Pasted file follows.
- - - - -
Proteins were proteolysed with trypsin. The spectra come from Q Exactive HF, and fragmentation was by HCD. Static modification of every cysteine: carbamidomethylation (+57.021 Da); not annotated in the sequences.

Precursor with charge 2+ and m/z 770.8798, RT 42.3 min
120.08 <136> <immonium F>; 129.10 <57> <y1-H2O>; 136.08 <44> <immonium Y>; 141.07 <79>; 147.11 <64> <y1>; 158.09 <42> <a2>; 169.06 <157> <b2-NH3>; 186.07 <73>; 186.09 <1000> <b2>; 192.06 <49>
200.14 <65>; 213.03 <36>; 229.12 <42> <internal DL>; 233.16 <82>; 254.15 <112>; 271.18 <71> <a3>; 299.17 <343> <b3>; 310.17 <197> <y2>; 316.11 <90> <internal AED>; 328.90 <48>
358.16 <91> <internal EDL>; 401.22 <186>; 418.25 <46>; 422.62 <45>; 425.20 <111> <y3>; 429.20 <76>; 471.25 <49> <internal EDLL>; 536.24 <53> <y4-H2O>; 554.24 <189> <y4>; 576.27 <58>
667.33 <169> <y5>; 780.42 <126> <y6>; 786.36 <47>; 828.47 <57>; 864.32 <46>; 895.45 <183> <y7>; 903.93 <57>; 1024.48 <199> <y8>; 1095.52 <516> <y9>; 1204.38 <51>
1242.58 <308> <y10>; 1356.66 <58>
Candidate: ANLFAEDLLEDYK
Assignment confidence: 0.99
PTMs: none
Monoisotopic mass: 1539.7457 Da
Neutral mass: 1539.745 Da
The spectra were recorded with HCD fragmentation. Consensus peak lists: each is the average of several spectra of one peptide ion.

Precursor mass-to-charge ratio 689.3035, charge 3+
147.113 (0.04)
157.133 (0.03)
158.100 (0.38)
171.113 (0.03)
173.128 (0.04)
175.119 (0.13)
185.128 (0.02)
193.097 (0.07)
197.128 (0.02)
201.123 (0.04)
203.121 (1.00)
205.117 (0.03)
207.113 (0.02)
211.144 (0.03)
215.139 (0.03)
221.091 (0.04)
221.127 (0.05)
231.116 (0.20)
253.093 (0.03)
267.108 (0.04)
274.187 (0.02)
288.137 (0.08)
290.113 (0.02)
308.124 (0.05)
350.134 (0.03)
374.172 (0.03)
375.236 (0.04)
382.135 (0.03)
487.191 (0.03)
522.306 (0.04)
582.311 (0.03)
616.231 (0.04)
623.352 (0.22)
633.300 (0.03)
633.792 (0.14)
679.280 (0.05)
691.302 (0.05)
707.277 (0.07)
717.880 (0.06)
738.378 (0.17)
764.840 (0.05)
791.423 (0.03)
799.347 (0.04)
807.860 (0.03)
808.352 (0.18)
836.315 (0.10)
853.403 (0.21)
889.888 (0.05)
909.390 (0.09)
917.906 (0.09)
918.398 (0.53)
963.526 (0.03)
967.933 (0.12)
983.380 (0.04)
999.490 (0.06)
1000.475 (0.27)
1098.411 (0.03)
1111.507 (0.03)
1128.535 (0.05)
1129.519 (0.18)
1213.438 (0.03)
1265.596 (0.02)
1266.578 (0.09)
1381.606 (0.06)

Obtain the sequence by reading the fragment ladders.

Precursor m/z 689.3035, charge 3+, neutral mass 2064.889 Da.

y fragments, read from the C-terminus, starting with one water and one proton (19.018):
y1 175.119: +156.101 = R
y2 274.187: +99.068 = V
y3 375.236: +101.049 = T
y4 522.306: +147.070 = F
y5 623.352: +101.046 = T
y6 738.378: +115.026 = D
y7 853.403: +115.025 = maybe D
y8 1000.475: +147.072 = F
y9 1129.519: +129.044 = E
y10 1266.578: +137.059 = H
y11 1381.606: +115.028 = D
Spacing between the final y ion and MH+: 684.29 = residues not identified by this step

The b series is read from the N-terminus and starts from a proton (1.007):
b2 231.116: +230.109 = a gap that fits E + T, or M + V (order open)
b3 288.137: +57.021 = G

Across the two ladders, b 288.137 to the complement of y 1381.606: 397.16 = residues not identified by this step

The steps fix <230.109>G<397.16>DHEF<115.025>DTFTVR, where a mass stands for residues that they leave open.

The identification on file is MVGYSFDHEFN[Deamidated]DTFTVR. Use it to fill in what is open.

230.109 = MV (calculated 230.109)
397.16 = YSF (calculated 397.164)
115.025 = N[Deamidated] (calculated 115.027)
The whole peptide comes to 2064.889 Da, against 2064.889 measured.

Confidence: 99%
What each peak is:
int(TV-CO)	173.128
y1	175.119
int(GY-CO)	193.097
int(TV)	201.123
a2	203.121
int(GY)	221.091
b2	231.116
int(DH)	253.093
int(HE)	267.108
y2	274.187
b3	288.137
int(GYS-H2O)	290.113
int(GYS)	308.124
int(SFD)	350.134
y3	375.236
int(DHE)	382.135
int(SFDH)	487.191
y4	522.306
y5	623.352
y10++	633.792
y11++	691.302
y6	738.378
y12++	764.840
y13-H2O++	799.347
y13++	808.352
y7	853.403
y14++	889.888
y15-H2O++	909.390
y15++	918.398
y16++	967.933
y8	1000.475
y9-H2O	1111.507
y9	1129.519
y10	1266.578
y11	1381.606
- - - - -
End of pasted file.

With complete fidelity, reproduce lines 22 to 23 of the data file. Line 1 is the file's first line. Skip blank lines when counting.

193.097 (0.07)
197.128 (0.02)